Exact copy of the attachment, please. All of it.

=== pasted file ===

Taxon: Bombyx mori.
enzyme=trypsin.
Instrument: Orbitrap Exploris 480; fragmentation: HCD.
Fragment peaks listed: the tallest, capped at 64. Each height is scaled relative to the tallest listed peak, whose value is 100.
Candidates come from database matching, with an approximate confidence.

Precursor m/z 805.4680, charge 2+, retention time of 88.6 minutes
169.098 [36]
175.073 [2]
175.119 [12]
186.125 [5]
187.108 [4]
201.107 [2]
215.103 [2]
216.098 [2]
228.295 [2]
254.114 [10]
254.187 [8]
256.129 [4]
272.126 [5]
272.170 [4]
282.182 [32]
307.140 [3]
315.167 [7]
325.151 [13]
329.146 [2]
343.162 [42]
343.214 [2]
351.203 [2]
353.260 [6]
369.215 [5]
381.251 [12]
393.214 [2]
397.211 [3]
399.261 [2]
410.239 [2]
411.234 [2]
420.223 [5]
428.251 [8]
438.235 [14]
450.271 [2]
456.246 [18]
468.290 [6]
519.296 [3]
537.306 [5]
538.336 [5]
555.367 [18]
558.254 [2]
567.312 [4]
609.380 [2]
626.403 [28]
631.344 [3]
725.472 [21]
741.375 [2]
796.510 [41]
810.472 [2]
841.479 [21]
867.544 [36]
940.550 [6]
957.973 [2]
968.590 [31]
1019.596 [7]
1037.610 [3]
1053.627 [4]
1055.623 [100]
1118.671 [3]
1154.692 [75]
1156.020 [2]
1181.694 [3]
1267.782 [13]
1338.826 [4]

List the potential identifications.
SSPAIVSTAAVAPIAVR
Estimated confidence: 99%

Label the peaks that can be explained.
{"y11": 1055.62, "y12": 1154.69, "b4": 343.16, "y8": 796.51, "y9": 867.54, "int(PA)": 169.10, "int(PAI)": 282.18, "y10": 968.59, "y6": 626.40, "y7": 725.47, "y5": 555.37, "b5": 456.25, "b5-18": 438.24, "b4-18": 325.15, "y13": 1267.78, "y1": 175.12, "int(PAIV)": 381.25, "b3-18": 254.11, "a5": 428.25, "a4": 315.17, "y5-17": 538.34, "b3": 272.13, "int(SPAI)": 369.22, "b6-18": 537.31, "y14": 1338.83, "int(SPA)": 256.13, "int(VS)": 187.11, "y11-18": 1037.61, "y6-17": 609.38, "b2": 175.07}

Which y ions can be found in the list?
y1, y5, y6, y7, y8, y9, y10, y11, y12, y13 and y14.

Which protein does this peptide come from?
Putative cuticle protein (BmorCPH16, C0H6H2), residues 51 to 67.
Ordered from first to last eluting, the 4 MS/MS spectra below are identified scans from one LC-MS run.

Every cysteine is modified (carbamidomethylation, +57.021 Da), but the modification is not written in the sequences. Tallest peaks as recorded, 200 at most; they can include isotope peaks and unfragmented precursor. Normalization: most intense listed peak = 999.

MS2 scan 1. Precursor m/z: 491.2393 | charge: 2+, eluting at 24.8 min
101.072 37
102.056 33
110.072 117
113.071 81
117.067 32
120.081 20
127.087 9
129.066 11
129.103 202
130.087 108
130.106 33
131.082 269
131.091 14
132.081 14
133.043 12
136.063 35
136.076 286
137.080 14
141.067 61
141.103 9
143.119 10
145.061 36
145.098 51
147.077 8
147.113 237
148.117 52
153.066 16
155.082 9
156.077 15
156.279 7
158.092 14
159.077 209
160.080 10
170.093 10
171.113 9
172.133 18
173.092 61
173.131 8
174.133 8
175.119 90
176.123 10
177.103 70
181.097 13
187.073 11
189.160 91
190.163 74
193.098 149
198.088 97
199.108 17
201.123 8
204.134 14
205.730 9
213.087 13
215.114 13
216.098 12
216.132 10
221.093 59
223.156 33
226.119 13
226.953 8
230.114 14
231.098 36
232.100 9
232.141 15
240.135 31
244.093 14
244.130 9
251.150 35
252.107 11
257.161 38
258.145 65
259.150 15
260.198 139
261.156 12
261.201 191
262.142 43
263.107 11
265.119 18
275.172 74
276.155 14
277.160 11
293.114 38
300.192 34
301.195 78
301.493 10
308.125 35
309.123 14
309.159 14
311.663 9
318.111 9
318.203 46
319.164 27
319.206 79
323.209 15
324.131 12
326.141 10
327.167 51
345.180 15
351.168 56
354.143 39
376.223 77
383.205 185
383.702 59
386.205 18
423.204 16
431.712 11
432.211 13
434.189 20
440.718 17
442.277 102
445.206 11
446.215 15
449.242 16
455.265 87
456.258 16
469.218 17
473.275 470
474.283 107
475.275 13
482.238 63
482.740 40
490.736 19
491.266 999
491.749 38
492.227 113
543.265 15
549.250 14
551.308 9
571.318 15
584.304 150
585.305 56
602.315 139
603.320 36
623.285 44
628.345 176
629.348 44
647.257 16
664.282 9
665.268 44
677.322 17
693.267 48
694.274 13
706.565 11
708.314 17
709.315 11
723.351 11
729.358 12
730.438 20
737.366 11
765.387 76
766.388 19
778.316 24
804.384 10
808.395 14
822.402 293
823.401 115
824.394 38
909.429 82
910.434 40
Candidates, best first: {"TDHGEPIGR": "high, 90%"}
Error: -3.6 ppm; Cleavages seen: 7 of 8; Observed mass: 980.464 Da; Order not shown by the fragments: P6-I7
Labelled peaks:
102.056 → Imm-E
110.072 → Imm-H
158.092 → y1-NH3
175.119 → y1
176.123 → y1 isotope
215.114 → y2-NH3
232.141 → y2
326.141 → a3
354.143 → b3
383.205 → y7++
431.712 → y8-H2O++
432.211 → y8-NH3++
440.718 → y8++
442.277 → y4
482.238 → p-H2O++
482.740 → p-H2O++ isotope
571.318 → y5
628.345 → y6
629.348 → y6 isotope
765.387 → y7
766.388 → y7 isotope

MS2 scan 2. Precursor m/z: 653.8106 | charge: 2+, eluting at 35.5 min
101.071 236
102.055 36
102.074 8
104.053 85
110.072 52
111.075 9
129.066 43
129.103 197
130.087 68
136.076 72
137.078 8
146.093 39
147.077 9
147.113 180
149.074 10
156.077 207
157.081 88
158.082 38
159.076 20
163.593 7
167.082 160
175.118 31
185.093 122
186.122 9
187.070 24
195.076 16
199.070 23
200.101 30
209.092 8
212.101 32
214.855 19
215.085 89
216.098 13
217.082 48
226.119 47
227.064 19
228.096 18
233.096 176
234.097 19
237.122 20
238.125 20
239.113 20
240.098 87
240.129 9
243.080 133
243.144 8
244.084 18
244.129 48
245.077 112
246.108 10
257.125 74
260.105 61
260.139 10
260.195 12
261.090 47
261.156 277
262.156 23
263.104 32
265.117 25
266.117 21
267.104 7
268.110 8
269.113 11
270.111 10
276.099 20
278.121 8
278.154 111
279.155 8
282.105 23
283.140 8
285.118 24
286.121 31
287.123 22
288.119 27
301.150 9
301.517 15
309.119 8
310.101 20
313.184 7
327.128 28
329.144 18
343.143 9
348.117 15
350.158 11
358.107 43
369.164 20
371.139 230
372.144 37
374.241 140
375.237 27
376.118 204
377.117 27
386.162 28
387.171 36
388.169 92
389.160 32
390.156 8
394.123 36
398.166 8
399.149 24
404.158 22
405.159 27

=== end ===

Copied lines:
Taxon: Bombyx mori.
enzyme=trypsin.
Instrument: Orbitrap Exploris 480; fragmentation: HCD.
Fragment peaks listed: the tallest, capped at 64. Each height is scaled relative to the tallest listed peak, whose value is 100.
Candidates come from database matching, with an approximate confidence.

Precursor m/z 805.4680, charge 2+, retention time of 88.6 minutes
169.098 [36]
175.073 [2]
175.119 [12]
186.125 [5]
187.108 [4]
201.107 [2]
215.103 [2]
216.098 [2]
228.295 [2]
254.114 [10]
254.187 [8]
256.129 [4]
272.126 [5]
272.170 [4]
282.182 [32]
307.140 [3]
315.167 [7]
325.151 [13]
329.146 [2]
343.162 [42]
343.214 [2]
351.203 [2]
353.260 [6]
369.215 [5]
381.251 [12]
393.214 [2]
397.211 [3]
399.261 [2]
410.239 [2]
411.234 [2]
420.223 [5]
428.251 [8]
438.235 [14]
450.271 [2]
456.246 [18]
468.290 [6]
519.296 [3]
537.306 [5]
538.336 [5]
555.367 [18]
558.254 [2]
567.312 [4]
609.380 [2]
626.403 [28]
631.344 [3]
725.472 [21]
741.375 [2]
796.510 [41]
810.472 [2]
841.479 [21]
867.544 [36]
940.550 [6]
957.973 [2]
968.590 [31]
1019.596 [7]
1037.610 [3]
1053.627 [4]
1055.623 [100]
1118.671 [3]
1154.692 [75]
1156.020 [2]
1181.694 [3]
1267.782 [13]
1338.826 [4]

List the potential identifications.
SSPAIVSTAAVAPIAVR
Estimated confidence: 99%

Label the peaks that can be explained.
{"y11": 1055.62, "y12": 1154.69, "b4": 343.16, "y8": 796.51, "y9": 867.54, "int(PA)": 169.10, "int(PAI)": 282.18, "y10": 968.59, "y6": 626.40, "y7": 725.47, "y5": 555.37, "b5": 456.25, "b5-18": 438.24, "b4-18": 325.15, "y13": 1267.78, "y1": 175.12, "int(PAIV)": 381.25, "b3-18": 254.11, "a5": 428.25, "a4": 315.17, "y5-17": 538.34, "b3": 272.13, "int(SPAI)": 369.22, "b6-18": 537.31, "y14": 1338.83, "int(SPA)": 256.13, "int(VS)": 187.11, "y11-18": 1037.61, "y6-17": 609.38, "b2": 175.07}

Which y ions can be found in the list?
y1, y5, y6, y7, y8, y9, y10, y11, y12, y13 and y14.

Which protein does this peptide come from?
Putative cuticle protein (BmorCPH16, C0H6H2), residues 51 to 67.
Ordered from first to last eluting, the 4 MS/MS spectra below are identified scans from one LC-MS run.

Every cysteine is modified (carbamidomethylation, +57.021 Da), but the modification is not written in the sequences. Tallest peaks as recorded, 200 at most; they can include isotope peaks and unfragmented precursor. Normalization: most intense listed peak = 999.

MS2 scan 1. Precursor m/z: 491.2393 | charge: 2+, eluting at 24.8 min
101.072 37
102.056 33
110.072 117
113.071 81
117.067 32
120.081 20
127.087 9
129.066 11
129.103 202
130.087 108
130.106 33
131.082 269
131.091 14
132.081 14
133.043 12
136.063 35
136.076 286
137.080 14
141.067 61
141.103 9
143.119 10
145.061 36
145.098 51
147.077 8
147.113 237
148.117 52
153.066 16
155.082 9
156.077 15
156.279 7
158.092 14
159.077 209
160.080 10
170.093 10
171.113 9
172.133 18
173.092 61
173.131 8
174.133 8
175.119 90
176.123 10
177.103 70
181.097 13
187.073 11
189.160 91
190.163 74
193.098 149
198.088 97
199.108 17
201.123 8
204.134 14
205.730 9
213.087 13
215.114 13
216.098 12
216.132 10
221.093 59
223.156 33
226.119 13
226.953 8
230.114 14
231.098 36
232.100 9
232.141 15
240.135 31
244.093 14
244.130 9
251.150 35
252.107 11
257.161 38
258.145 65
259.150 15
260.198 139
261.156 12
261.201 191
262.142 43
263.107 11
265.119 18
275.172 74
276.155 14
277.160 11
293.114 38
300.192 34
301.195 78
301.493 10
308.125 35
309.123 14
309.159 14
311.663 9
318.111 9
318.203 46
319.164 27
319.206 79
323.209 15
324.131 12
326.141 10
327.167 51
345.180 15
351.168 56
354.143 39
376.223 77
383.205 185
383.702 59
386.205 18
423.204 16
431.712 11
432.211 13
434.189 20
440.718 17
442.277 102
445.206 11
446.215 15
449.242 16
455.265 87
456.258 16
469.218 17
473.275 470
474.283 107
475.275 13
482.238 63
482.740 40
490.736 19
491.266 999
491.749 38
492.227 113
543.265 15
549.250 14
551.308 9
571.318 15
584.304 150
585.305 56
602.315 139
603.320 36
623.285 44
628.345 176
629.348 44
647.257 16
664.282 9
665.268 44
677.322 17
693.267 48
694.274 13
706.565 11
708.314 17
709.315 11
723.351 11
729.358 12
730.438 20
737.366 11
765.387 76
766.388 19
778.316 24
804.384 10
808.395 14
822.402 293
823.401 115
824.394 38
909.429 82
910.434 40
Candidates, best first: {"TDHGEPIGR": "high, 90%"}
Error: -3.6 ppm; Cleavages seen: 7 of 8; Observed mass: 980.464 Da; Order not shown by the fragments: P6-I7
Labelled peaks:
102.056 → Imm-E
110.072 → Imm-H
158.092 → y1-NH3
175.119 → y1
176.123 → y1 isotope
215.114 → y2-NH3
232.141 → y2
326.141 → a3
354.143 → b3
383.205 → y7++
431.712 → y8-H2O++
432.211 → y8-NH3++
440.718 → y8++
442.277 → y4
482.238 → p-H2O++
482.740 → p-H2O++ isotope
571.318 → y5
628.345 → y6
629.348 → y6 isotope
765.387 → y7
766.388 → y7 isotope

MS2 scan 2. Precursor m/z: 653.8106 | charge: 2+, eluting at 35.5 min
101.071 236
102.055 36
102.074 8
104.053 85
110.072 52
111.075 9
129.066 43
129.103 197
130.087 68
136.076 72
137.078 8
146.093 39
147.077 9
147.113 180
149.074 10
156.077 207
157.081 88
158.082 38
159.076 20
163.593 7
167.082 160
175.118 31
185.093 122
186.122 9
187.070 24
195.076 16
199.070 23
200.101 30
209.092 8
212.101 32
214.855 19
215.085 89
216.098 13
217.082 48
226.119 47
227.064 19
228.096 18
233.096 176
234.097 19
237.122 20
238.125 20
239.113 20
240.098 87
240.129 9
243.080 133
243.144 8
244.084 18
244.129 48
245.077 112
246.108 10
257.125 74
260.105 61
260.139 10
260.195 12
261.090 47
261.156 277
262.156 23
263.104 32
265.117 25
266.117 21
267.104 7
268.110 8
269.113 11
270.111 10
276.099 20
278.121 8
278.154 111
279.155 8
282.105 23
283.140 8
285.118 24
286.121 31
287.123 22
288.119 27
301.150 9
301.517 15
309.119 8
310.101 20
313.184 7
327.128 28
329.144 18
343.143 9
348.117 15
350.158 11
358.107 43
369.164 20
371.139 230
372.144 37
374.241 140
375.237 27
376.118 204
377.117 27
386.162 28
387.171 36
388.169 92
389.160 32
390.156 8
394.123 36
398.166 8
399.149 24
404.158 22
405.159 27